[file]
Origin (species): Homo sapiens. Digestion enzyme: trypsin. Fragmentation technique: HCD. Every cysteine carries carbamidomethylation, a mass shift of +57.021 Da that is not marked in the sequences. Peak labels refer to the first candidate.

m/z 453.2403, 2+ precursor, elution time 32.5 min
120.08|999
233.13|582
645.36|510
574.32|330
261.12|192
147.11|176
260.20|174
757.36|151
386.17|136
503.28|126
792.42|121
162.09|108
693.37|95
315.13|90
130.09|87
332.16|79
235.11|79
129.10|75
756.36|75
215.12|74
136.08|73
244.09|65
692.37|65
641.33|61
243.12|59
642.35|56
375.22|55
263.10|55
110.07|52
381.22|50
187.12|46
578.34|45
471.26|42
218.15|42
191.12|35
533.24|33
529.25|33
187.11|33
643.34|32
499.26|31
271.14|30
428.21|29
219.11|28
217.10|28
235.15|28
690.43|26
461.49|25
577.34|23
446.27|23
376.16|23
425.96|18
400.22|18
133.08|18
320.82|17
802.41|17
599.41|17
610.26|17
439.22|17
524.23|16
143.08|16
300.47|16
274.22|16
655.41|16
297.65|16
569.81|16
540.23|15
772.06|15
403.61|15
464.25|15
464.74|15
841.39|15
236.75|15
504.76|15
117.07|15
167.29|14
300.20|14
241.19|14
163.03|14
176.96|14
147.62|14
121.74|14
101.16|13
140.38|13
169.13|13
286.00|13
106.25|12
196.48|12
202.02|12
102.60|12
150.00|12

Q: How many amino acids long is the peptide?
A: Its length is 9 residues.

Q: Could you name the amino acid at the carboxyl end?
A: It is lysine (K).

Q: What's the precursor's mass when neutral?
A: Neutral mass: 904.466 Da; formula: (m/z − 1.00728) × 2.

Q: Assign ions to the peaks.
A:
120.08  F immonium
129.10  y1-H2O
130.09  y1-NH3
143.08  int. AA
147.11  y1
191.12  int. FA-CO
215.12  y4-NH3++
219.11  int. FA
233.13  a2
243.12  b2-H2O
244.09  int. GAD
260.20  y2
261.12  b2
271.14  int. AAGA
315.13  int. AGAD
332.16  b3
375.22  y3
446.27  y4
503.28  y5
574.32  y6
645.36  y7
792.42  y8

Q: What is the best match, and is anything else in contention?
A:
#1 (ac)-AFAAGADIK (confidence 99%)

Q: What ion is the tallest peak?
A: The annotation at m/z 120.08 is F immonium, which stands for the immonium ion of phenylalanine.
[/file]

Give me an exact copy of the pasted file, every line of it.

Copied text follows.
Origin (species): Homo sapiens. Digestion enzyme: trypsin. Fragmentation technique: HCD. Every cysteine carries carbamidomethylation, a mass shift of +57.021 Da that is not marked in the sequences. Peak labels refer to the first candidate.

m/z 453.2403, 2+ precursor, elution time 32.5 min
120.08|999
233.13|582
645.36|510
574.32|330
261.12|192
147.11|176
260.20|174
757.36|151
386.17|136
503.28|126
792.42|121
162.09|108
693.37|95
315.13|90
130.09|87
332.16|79
235.11|79
129.10|75
756.36|75
215.12|74
136.08|73
244.09|65
692.37|65
641.33|61
243.12|59
642.35|56
375.22|55
263.10|55
110.07|52
381.22|50
187.12|46
578.34|45
471.26|42
218.15|42
191.12|35
533.24|33
529.25|33
187.11|33
643.34|32
499.26|31
271.14|30
428.21|29
219.11|28
217.10|28
235.15|28
690.43|26
461.49|25
577.34|23
446.27|23
376.16|23
425.96|18
400.22|18
133.08|18
320.82|17
802.41|17
599.41|17
610.26|17
439.22|17
524.23|16
143.08|16
300.47|16
274.22|16
655.41|16
297.65|16
569.81|16
540.23|15
772.06|15
403.61|15
464.25|15
464.74|15
841.39|15
236.75|15
504.76|15
117.07|15
167.29|14
300.20|14
241.19|14
163.03|14
176.96|14
147.62|14
121.74|14
101.16|13
140.38|13
169.13|13
286.00|13
106.25|12
196.48|12
202.02|12
102.60|12
150.00|12

Q: How many amino acids long is the peptide?
A: Its length is 9 residues.

Q: Could you name the amino acid at the carboxyl end?
A: It is lysine (K).

Q: What's the precursor's mass when neutral?
A: Neutral mass: 904.466 Da; formula: (m/z − 1.00728) × 2.

Q: Assign ions to the peaks.
A:
120.08  F immonium
129.10  y1-H2O
130.09  y1-NH3
143.08  int. AA
147.11  y1
191.12  int. FA-CO
215.12  y4-NH3++
219.11  int. FA
233.13  a2
243.12  b2-H2O
244.09  int. GAD
260.20  y2
261.12  b2
271.14  int. AAGA
315.13  int. AGAD
332.16  b3
375.22  y3
446.27  y4
503.28  y5
574.32  y6
645.36  y7
792.42  y8

Q: What is the best match, and is anything else in contention?
A:
#1 (ac)-AFAAGADIK (confidence 99%)

Q: What ion is the tallest peak?
A: The annotation at m/z 120.08 is F immonium, which stands for the immonium ion of phenylalanine.